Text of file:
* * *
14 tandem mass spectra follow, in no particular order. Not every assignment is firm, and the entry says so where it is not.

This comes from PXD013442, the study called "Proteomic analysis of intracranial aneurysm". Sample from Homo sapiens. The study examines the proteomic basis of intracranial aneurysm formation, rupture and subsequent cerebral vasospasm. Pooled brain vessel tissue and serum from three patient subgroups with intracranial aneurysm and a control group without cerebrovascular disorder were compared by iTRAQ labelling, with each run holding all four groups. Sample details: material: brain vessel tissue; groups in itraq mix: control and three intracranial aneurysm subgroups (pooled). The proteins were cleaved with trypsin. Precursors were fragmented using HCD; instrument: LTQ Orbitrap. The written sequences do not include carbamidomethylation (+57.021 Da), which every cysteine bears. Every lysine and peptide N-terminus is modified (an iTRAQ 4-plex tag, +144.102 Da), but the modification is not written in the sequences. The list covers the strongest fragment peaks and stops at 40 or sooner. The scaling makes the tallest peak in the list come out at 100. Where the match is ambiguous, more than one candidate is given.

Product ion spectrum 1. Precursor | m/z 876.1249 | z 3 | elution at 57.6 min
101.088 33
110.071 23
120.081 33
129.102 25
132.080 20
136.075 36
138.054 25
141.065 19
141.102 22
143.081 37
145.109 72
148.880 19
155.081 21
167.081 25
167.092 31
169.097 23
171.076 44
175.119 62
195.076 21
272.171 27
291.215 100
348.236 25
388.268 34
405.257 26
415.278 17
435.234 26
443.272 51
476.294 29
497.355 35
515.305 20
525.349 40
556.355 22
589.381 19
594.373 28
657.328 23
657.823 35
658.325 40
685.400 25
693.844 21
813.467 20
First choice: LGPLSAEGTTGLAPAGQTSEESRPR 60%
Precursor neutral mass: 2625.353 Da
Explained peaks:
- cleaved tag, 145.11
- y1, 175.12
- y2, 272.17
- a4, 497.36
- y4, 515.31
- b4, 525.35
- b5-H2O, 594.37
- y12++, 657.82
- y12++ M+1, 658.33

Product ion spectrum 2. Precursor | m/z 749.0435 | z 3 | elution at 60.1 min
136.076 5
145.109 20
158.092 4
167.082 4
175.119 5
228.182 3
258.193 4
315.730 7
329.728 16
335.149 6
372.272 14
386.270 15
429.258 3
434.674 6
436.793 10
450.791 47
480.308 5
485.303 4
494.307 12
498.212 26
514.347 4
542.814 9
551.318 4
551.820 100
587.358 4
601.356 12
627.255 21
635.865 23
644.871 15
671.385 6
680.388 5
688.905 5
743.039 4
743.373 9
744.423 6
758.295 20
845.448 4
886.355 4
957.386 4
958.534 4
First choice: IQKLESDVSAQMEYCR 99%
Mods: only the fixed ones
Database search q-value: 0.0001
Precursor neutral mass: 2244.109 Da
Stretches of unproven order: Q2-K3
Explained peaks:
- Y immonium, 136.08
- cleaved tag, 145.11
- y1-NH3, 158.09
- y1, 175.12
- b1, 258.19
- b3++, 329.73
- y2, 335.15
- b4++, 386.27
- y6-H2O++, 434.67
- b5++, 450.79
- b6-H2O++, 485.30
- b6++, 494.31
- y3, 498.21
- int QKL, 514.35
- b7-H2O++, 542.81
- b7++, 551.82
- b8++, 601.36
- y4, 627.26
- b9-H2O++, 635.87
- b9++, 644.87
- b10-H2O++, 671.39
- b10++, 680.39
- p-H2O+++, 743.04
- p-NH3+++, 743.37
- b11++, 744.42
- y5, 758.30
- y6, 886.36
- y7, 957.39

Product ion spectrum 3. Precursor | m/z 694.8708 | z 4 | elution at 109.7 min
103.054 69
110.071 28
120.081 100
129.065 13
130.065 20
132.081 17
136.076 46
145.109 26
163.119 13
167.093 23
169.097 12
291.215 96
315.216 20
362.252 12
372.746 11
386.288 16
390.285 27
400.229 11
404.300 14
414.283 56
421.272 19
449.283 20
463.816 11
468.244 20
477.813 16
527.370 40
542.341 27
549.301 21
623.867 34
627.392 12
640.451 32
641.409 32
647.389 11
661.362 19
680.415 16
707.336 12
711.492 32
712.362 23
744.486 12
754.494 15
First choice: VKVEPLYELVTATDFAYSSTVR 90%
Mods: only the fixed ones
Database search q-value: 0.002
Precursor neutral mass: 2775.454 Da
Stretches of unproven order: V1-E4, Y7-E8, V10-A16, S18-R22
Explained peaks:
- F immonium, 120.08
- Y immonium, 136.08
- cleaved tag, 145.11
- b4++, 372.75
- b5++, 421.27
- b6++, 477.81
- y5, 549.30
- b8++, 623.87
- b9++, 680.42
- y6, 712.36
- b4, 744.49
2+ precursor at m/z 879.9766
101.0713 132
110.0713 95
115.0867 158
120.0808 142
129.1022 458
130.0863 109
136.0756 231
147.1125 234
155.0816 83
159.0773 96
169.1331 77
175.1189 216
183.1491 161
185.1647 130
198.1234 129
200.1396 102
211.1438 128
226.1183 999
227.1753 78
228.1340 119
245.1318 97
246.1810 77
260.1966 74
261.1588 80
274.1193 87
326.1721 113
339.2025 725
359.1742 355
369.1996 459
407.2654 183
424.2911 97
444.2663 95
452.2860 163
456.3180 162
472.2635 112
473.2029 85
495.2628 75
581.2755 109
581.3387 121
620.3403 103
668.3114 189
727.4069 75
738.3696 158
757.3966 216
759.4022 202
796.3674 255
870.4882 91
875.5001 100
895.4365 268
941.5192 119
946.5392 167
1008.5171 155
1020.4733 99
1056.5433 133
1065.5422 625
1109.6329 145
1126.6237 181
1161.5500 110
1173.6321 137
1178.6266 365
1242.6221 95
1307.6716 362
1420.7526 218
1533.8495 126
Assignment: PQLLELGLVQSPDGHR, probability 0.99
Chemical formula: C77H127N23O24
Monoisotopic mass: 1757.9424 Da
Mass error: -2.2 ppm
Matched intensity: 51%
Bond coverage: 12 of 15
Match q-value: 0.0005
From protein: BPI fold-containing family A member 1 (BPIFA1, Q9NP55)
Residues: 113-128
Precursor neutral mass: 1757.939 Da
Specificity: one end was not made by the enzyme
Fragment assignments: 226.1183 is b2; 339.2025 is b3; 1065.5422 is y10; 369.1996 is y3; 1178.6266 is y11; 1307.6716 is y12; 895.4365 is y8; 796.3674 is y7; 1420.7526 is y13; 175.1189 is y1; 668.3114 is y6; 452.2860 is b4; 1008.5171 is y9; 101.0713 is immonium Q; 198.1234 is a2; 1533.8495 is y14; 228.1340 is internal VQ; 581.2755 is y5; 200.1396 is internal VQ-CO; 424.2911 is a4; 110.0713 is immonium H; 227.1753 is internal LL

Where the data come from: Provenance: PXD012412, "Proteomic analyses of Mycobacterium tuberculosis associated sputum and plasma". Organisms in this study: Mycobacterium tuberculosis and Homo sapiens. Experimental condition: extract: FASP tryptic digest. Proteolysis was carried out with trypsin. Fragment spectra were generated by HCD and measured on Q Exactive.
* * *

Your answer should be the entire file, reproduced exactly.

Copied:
14 tandem mass spectra follow, in no particular order. Not every assignment is firm, and the entry says so where it is not.

This comes from PXD013442, the study called "Proteomic analysis of intracranial aneurysm". Sample from Homo sapiens. The study examines the proteomic basis of intracranial aneurysm formation, rupture and subsequent cerebral vasospasm. Pooled brain vessel tissue and serum from three patient subgroups with intracranial aneurysm and a control group without cerebrovascular disorder were compared by iTRAQ labelling, with each run holding all four groups. Sample details: material: brain vessel tissue; groups in itraq mix: control and three intracranial aneurysm subgroups (pooled). The proteins were cleaved with trypsin. Precursors were fragmented using HCD; instrument: LTQ Orbitrap. The written sequences do not include carbamidomethylation (+57.021 Da), which every cysteine bears. Every lysine and peptide N-terminus is modified (an iTRAQ 4-plex tag, +144.102 Da), but the modification is not written in the sequences. The list covers the strongest fragment peaks and stops at 40 or sooner. The scaling makes the tallest peak in the list come out at 100. Where the match is ambiguous, more than one candidate is given.

Product ion spectrum 1. Precursor | m/z 876.1249 | z 3 | elution at 57.6 min
101.088 33
110.071 23
120.081 33
129.102 25
132.080 20
136.075 36
138.054 25
141.065 19
141.102 22
143.081 37
145.109 72
148.880 19
155.081 21
167.081 25
167.092 31
169.097 23
171.076 44
175.119 62
195.076 21
272.171 27
291.215 100
348.236 25
388.268 34
405.257 26
415.278 17
435.234 26
443.272 51
476.294 29
497.355 35
515.305 20
525.349 40
556.355 22
589.381 19
594.373 28
657.328 23
657.823 35
658.325 40
685.400 25
693.844 21
813.467 20
First choice: LGPLSAEGTTGLAPAGQTSEESRPR 60%
Precursor neutral mass: 2625.353 Da
Explained peaks:
- cleaved tag, 145.11
- y1, 175.12
- y2, 272.17
- a4, 497.36
- y4, 515.31
- b4, 525.35
- b5-H2O, 594.37
- y12++, 657.82
- y12++ M+1, 658.33

Product ion spectrum 2. Precursor | m/z 749.0435 | z 3 | elution at 60.1 min
136.076 5
145.109 20
158.092 4
167.082 4
175.119 5
228.182 3
258.193 4
315.730 7
329.728 16
335.149 6
372.272 14
386.270 15
429.258 3
434.674 6
436.793 10
450.791 47
480.308 5
485.303 4
494.307 12
498.212 26
514.347 4
542.814 9
551.318 4
551.820 100
587.358 4
601.356 12
627.255 21
635.865 23
644.871 15
671.385 6
680.388 5
688.905 5
743.039 4
743.373 9
744.423 6
758.295 20
845.448 4
886.355 4
957.386 4
958.534 4
First choice: IQKLESDVSAQMEYCR 99%
Mods: only the fixed ones
Database search q-value: 0.0001
Precursor neutral mass: 2244.109 Da
Stretches of unproven order: Q2-K3
Explained peaks:
- Y immonium, 136.08
- cleaved tag, 145.11
- y1-NH3, 158.09
- y1, 175.12
- b1, 258.19
- b3++, 329.73
- y2, 335.15
- b4++, 386.27
- y6-H2O++, 434.67
- b5++, 450.79
- b6-H2O++, 485.30
- b6++, 494.31
- y3, 498.21
- int QKL, 514.35
- b7-H2O++, 542.81
- b7++, 551.82
- b8++, 601.36
- y4, 627.26
- b9-H2O++, 635.87
- b9++, 644.87
- b10-H2O++, 671.39
- b10++, 680.39
- p-H2O+++, 743.04
- p-NH3+++, 743.37
- b11++, 744.42
- y5, 758.30
- y6, 886.36
- y7, 957.39

Product ion spectrum 3. Precursor | m/z 694.8708 | z 4 | elution at 109.7 min
103.054 69
110.071 28
120.081 100
129.065 13
130.065 20
132.081 17
136.076 46
145.109 26
163.119 13
167.093 23
169.097 12
291.215 96
315.216 20
362.252 12
372.746 11
386.288 16
390.285 27
400.229 11
404.300 14
414.283 56
421.272 19
449.283 20
463.816 11
468.244 20
477.813 16
527.370 40
542.341 27
549.301 21
623.867 34
627.392 12
640.451 32
641.409 32
647.389 11
661.362 19
680.415 16
707.336 12
711.492 32
712.362 23
744.486 12
754.494 15
First choice: VKVEPLYELVTATDFAYSSTVR 90%
Mods: only the fixed ones
Database search q-value: 0.002
Precursor neutral mass: 2775.454 Da
Stretches of unproven order: V1-E4, Y7-E8, V10-A16, S18-R22
Explained peaks:
- F immonium, 120.08
- Y immonium, 136.08
- cleaved tag, 145.11
- b4++, 372.75
- b5++, 421.27
- b6++, 477.81
- y5, 549.30
- b8++, 623.87
- b9++, 680.42
- y6, 712.36
- b4, 744.49
2+ precursor at m/z 879.9766
101.0713 132
110.0713 95
115.0867 158
120.0808 142
129.1022 458
130.0863 109
136.0756 231
147.1125 234
155.0816 83
159.0773 96
169.1331 77
175.1189 216
183.1491 161
185.1647 130
198.1234 129
200.1396 102
211.1438 128
226.1183 999
227.1753 78
228.1340 119
245.1318 97
246.1810 77
260.1966 74
261.1588 80
274.1193 87
326.1721 113
339.2025 725
359.1742 355
369.1996 459
407.2654 183
424.2911 97
444.2663 95
452.2860 163
456.3180 162
472.2635 112
473.2029 85
495.2628 75
581.2755 109
581.3387 121
620.3403 103
668.3114 189
727.4069 75
738.3696 158
757.3966 216
759.4022 202
796.3674 255
870.4882 91
875.5001 100
895.4365 268
941.5192 119
946.5392 167
1008.5171 155
1020.4733 99
1056.5433 133
1065.5422 625
1109.6329 145
1126.6237 181
1161.5500 110
1173.6321 137
1178.6266 365
1242.6221 95
1307.6716 362
1420.7526 218
1533.8495 126
Assignment: PQLLELGLVQSPDGHR, probability 0.99
Chemical formula: C77H127N23O24
Monoisotopic mass: 1757.9424 Da
Mass error: -2.2 ppm
Matched intensity: 51%
Bond coverage: 12 of 15
Match q-value: 0.0005
From protein: BPI fold-containing family A member 1 (BPIFA1, Q9NP55)
Residues: 113-128
Precursor neutral mass: 1757.939 Da
Specificity: one end was not made by the enzyme
Fragment assignments: 226.1183 is b2; 339.2025 is b3; 1065.5422 is y10; 369.1996 is y3; 1178.6266 is y11; 1307.6716 is y12; 895.4365 is y8; 796.3674 is y7; 1420.7526 is y13; 175.1189 is y1; 668.3114 is y6; 452.2860 is b4; 1008.5171 is y9; 101.0713 is immonium Q; 198.1234 is a2; 1533.8495 is y14; 228.1340 is internal VQ; 581.2755 is y5; 200.1396 is internal VQ-CO; 424.2911 is a4; 110.0713 is immonium H; 227.1753 is internal LL

Where the data come from: Provenance: PXD012412, "Proteomic analyses of Mycobacterium tuberculosis associated sputum and plasma". Organisms in this study: Mycobacterium tuberculosis and Homo sapiens. Experimental condition: extract: FASP tryptic digest. Proteolysis was carried out with trypsin. Fragment spectra were generated by HCD and measured on Q Exactive.